As listeners to my shows (and readers of my new book) know, I believe that federalism — i.e., delegating powers to states and localities — offers a solution to the most bitter political debates within the United States, and could be applied to any other country with a large diverse population. Hayek insisted that individualism was compatible with the mutual loyalties among citizens that Hazony thinks are essential to a body politic. Whether that body is a nation, a state, a county or a neighborhood seems less important than that it is voluntarily chosen by the members through free movement.
However, while an international federation could theoretically guarantee economic and civil liberties to members of nation states while leaving them autonomous in most other areas, Hazony says that such a system will always tend to oppose local, particular interests in favor of the universal interests of the empire. One argument for federalism is the ability of states to experiment with different policies to see what works best. Hazony notes that this same logic can be applied to nation states, and has been used by proponents of the competitive governance movement as a reason to “let 1,000 nations bloom.”
Liberal internationalism clamps down on such experiments, forcing a “one-size-fits-all” solution on countries that may not desire democratic governance or free markets. Can a classical liberal say with certainty that the economic system we support should be foisted on the rest of the world? Hazony says we should question this idea.
The Vices of Nationalism
Of course, the elephant in the room is the reputation nationalism has for inciting ethnic divisions and, in the extremes, racial hatred. Nazi Germany is the most obvious example of national pride and self-determination run amok. Hazony answers this with evidence that Hitler’s plans were in fact rooted in an imperial ambition that can be traced back to Immanuel Kant’s dream of a perpetual peace upheld by a “world state.” Before this, European monarchs joined hands with the Catholic church to extend the universal (temporal and spiritual) authority of a Holy Roman Empire.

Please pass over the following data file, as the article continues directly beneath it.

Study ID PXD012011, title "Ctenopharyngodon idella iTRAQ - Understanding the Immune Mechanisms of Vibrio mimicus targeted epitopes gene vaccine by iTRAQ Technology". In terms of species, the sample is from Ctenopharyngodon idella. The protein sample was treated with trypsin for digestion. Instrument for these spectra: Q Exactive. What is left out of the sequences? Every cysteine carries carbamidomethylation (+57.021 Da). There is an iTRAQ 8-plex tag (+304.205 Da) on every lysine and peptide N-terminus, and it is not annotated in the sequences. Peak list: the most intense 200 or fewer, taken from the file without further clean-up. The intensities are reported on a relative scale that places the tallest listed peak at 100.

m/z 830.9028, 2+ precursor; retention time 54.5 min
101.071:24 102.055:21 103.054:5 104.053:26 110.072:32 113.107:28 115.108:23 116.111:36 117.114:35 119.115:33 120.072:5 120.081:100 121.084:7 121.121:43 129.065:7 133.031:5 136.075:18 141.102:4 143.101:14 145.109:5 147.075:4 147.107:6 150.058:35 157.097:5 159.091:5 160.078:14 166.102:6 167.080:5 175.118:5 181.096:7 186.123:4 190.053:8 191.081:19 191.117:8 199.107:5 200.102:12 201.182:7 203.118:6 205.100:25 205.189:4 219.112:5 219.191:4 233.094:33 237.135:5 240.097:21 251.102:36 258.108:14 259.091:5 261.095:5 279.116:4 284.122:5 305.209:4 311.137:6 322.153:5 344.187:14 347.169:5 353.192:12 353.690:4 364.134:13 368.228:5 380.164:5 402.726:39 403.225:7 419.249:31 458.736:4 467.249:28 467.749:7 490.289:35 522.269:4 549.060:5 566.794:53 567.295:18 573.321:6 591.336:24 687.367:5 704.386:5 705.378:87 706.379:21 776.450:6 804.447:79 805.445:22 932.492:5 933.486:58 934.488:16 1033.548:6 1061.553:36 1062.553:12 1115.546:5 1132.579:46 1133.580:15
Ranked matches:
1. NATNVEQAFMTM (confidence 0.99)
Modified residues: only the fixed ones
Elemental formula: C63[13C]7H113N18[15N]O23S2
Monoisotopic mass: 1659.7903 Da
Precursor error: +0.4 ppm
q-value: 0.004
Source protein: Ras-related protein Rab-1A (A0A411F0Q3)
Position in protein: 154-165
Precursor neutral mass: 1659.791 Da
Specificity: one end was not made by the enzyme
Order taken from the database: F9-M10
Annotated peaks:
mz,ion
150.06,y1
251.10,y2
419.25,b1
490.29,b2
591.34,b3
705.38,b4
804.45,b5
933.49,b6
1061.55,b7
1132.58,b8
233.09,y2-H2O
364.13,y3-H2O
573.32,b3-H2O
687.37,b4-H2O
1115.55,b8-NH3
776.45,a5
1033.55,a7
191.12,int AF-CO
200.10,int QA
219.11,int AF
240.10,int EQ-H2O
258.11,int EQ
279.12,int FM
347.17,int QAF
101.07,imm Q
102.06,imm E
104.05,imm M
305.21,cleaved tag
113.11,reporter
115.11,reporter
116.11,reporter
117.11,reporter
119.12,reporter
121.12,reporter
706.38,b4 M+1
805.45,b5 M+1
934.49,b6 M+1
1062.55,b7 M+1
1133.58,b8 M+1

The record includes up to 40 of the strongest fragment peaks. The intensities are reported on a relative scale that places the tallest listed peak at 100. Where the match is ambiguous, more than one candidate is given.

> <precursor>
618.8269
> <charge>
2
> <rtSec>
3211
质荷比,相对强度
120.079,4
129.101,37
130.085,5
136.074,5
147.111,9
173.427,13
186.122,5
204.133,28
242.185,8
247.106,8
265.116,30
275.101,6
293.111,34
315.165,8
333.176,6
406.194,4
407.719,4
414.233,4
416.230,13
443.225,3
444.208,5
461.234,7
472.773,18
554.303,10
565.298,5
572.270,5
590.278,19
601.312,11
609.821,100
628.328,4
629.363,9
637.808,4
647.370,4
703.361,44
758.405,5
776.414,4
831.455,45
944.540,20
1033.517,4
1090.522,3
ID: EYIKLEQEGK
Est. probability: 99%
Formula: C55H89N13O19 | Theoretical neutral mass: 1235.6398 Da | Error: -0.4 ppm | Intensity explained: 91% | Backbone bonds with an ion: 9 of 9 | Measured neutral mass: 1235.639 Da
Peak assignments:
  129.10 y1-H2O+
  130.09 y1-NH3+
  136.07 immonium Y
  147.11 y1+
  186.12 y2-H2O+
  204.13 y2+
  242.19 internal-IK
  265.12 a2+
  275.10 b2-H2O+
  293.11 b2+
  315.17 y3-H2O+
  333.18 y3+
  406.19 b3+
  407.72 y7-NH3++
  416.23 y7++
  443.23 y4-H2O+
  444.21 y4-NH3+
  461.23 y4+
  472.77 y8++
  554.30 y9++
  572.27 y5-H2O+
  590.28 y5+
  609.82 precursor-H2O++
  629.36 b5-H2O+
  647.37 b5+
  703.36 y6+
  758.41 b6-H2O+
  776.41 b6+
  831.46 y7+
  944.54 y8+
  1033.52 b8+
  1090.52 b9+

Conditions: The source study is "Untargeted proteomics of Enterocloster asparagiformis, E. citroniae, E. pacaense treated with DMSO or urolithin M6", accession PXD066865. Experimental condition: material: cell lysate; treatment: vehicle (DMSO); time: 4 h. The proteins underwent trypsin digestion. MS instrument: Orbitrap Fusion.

Just like the Roman Emperors of an earlier age, Hitler sought to enforce a peace throughout Europe and the rest of the world through an imposed international order buttressed by German hegemony. The “Pax Germana” was prevented by the strong independent nations of the United States and United Kingdom. Since the war, however, mainstream thought among governing elites has tended to view these independent nations as a greater threat to peace than a new international order that limits national independence.
Hazony notes a strange a paradox since World War II, in which the extermination of Jews and Slavs has been used by one side — namely liberal internationalists — as the primary argument against nationalism, while a large faction of Jewish people have seen it as the decisive reason for the existence of an independent state of Israel.
You’ll have to read his entire book to get the full nuance of his perspective, and I encourage you to do so. Whether or not you plan to read the book, you won’t want to miss Hazony’s erudite perspective, combining history, political philosophy, and theology to make the case that liberty is best preserved within distinct and sovereign nations.